Republicans are practically cheering for Vladimir Putin today,” Kohn said at the top of the show’s second segment. “He’s given them a new excuse to bash President Obama.” She went on to describe how Republicans are all over the media arguing that Putin would not be trying to invade Ukraine if Obama was not such a “weak leader.”
Better to grit our teeth and hope for it works out. Besides, we are doubtless in the best of hands. Andrew Sullivan argued that president Obama understood what rabid Republicans could not, with their limited intelligence, comprehend: that the best course of action was to yield to Putin's demands. And Obama of course, was doing just that.
How to deal with an authoritarian leader, increasingly paranoid about the West, his greater regional aspirations turned to dust, who is now wielding military power in a manner more reminiscent of the Cold War than of anything since? One obvious response is counter-provocation, of the kind that John McCain and the Washington Post editorial board would instinctively prefer. It seems to me that, given how Putin has reacted to Western pressure so far, this would merely invite more recklessness.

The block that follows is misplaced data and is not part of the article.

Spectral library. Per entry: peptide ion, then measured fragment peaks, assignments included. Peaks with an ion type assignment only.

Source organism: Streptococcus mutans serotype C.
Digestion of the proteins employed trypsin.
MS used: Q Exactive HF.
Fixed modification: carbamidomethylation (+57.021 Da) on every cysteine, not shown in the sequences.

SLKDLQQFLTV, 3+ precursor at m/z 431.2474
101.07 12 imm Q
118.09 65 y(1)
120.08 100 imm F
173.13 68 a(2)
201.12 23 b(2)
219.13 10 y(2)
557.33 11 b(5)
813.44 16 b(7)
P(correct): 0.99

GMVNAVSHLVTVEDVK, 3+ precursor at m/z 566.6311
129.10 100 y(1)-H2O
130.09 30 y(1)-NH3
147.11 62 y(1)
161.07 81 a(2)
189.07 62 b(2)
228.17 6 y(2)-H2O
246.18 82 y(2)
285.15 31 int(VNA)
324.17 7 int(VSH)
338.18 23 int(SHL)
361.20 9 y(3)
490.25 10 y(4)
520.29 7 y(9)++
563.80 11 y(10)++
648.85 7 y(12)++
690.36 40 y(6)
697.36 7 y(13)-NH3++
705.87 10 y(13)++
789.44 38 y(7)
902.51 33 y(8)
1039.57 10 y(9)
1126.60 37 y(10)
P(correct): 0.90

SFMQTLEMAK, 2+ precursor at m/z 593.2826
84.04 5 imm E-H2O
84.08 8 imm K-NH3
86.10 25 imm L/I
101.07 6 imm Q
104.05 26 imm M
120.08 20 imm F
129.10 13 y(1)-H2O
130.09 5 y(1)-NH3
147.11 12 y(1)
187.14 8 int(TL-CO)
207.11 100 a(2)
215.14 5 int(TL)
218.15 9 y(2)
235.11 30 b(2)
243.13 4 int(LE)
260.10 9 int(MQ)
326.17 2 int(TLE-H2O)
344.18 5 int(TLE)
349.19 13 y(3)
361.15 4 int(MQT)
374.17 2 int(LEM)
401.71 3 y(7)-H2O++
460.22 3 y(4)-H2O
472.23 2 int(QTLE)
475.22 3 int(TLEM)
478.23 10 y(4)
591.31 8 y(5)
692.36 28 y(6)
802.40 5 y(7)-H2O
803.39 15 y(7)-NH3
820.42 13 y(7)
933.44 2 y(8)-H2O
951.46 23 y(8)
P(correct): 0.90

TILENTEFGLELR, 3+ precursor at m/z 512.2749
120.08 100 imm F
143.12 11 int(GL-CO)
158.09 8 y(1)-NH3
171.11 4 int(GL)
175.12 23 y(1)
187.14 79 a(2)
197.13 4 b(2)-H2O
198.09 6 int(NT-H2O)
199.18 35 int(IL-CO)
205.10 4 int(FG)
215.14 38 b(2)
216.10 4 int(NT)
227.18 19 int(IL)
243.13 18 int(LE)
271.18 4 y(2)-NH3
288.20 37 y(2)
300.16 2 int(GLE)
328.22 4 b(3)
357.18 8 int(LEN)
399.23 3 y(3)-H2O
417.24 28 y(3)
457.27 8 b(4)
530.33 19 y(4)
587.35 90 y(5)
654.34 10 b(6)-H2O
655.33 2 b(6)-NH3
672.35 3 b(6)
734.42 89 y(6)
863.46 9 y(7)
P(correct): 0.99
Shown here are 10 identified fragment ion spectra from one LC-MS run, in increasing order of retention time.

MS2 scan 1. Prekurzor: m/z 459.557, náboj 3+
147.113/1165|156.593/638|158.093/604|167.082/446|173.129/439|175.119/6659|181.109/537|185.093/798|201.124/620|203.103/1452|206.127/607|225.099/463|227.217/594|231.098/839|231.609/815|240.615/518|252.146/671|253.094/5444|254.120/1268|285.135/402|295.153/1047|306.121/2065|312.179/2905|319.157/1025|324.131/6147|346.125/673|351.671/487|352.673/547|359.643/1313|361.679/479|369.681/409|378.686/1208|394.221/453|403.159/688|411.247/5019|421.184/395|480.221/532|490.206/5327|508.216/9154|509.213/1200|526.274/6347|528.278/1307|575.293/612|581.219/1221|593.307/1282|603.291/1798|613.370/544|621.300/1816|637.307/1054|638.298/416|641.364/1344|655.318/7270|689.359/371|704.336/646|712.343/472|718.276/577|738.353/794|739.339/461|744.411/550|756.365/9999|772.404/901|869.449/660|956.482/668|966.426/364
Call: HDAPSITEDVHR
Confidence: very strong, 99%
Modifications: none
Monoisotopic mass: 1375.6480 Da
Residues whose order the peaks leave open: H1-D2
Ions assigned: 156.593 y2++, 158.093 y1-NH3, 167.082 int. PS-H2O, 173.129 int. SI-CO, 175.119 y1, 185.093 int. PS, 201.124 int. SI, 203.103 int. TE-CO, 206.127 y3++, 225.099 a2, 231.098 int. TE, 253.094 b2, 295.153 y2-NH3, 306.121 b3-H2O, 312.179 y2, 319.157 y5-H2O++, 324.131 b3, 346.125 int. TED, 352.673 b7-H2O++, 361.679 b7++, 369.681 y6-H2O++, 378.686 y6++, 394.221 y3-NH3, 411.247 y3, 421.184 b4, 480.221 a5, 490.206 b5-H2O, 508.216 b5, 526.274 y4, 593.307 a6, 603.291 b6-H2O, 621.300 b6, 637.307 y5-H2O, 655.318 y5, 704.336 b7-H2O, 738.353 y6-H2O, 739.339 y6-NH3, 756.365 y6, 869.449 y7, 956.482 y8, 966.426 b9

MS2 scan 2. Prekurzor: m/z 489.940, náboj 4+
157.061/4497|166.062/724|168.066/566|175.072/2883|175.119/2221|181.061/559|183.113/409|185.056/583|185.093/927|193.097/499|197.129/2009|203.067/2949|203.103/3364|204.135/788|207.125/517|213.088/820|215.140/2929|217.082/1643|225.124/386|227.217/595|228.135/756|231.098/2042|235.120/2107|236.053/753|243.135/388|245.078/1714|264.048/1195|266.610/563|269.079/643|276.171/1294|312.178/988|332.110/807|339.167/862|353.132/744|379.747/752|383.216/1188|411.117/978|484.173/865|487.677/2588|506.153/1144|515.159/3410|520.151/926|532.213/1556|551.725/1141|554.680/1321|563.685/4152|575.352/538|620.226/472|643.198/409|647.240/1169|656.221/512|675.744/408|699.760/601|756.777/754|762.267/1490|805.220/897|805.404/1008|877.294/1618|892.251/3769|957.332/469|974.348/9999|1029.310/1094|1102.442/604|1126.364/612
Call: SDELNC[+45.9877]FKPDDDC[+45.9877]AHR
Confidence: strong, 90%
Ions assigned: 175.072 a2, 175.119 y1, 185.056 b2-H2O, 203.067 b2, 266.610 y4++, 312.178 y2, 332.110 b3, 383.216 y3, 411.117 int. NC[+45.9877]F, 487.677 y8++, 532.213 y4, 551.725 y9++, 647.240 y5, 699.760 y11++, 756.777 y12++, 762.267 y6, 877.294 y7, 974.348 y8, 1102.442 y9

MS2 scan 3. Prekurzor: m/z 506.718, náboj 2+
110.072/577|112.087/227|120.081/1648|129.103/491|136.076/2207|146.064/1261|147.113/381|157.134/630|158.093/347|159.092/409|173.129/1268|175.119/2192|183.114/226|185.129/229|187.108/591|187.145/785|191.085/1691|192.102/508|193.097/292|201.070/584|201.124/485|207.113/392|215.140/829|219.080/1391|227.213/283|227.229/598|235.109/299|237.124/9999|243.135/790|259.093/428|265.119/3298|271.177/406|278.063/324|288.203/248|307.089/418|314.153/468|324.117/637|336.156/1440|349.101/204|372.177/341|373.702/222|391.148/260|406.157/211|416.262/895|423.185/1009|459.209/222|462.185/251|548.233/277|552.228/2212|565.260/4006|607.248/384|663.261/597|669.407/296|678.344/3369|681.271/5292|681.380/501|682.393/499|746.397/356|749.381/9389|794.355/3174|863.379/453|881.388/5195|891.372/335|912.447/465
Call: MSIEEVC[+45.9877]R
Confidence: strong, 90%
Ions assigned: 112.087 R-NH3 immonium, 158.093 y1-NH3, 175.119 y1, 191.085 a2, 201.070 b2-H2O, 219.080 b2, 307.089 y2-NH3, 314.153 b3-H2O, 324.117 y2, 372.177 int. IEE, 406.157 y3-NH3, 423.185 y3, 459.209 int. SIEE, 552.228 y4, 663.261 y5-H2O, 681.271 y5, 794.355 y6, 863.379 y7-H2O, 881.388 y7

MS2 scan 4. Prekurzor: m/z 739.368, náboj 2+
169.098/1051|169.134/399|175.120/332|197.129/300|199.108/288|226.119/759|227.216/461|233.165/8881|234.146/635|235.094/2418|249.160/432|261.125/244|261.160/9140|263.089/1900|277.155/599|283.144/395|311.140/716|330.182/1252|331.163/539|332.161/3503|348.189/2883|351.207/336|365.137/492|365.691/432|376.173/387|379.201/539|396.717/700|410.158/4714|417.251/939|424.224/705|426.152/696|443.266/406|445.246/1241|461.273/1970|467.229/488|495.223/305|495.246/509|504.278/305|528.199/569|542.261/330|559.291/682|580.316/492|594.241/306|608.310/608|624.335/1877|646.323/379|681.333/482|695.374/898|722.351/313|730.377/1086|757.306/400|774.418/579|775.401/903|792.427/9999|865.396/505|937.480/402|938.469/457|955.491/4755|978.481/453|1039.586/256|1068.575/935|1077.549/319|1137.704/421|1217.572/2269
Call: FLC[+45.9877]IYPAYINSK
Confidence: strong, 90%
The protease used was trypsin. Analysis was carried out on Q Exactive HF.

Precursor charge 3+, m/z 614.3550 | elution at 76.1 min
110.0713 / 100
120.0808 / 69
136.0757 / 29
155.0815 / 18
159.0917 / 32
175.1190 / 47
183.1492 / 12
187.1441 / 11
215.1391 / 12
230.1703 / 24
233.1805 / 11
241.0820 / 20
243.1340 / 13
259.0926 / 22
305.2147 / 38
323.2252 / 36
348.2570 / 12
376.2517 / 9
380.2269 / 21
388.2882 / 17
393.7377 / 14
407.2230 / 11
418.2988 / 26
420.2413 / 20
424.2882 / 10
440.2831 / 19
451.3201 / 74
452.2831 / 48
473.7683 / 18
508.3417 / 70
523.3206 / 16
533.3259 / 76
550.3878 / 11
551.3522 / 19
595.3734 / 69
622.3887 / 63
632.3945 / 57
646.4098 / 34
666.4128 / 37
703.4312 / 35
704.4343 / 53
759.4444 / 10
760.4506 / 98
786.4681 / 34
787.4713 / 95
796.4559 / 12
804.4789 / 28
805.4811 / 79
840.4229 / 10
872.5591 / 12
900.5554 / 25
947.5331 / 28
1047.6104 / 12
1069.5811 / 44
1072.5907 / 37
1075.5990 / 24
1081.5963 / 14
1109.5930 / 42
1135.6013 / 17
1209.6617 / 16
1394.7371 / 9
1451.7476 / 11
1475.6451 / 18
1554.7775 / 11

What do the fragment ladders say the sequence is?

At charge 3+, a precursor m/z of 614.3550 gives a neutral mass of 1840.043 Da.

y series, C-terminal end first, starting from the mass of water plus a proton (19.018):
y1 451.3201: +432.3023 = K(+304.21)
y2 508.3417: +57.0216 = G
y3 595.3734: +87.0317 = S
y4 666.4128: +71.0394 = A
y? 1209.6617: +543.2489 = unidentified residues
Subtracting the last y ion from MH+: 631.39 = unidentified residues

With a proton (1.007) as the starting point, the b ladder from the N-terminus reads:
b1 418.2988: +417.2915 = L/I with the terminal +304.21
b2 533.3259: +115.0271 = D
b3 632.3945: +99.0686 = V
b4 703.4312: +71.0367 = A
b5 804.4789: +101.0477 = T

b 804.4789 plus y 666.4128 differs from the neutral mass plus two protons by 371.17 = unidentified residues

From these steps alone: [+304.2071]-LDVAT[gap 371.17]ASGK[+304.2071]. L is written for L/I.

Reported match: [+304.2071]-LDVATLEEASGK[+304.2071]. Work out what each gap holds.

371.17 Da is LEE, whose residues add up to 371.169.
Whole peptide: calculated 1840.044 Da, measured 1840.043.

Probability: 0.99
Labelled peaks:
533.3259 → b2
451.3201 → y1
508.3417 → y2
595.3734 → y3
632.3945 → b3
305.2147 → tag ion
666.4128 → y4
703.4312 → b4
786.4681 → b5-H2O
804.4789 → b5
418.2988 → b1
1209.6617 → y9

The saner approach is to try and mollify some of Russia’s legitimate concerns about Ukraine – the rights of the pro-Russian Ukrainians in the East, for example, some of which were suspended (and now restored) by the new Kiev government, while persuading him of unstated but profoundly adverse consequences if he ratchets up the use of force even further. David Ignatius – unlike the breathless neocons on the WaPo editorial page – makes the case very effectively this morning. What our goal must be now, above everything, is avoiding any pretext for a Russian invasion of Eastern Ukraine.
It's not the first time Sullivan made this argument. Jonathan Tobin at the Daily Commentary noticed that he made essentially the same argument in regard to Syria.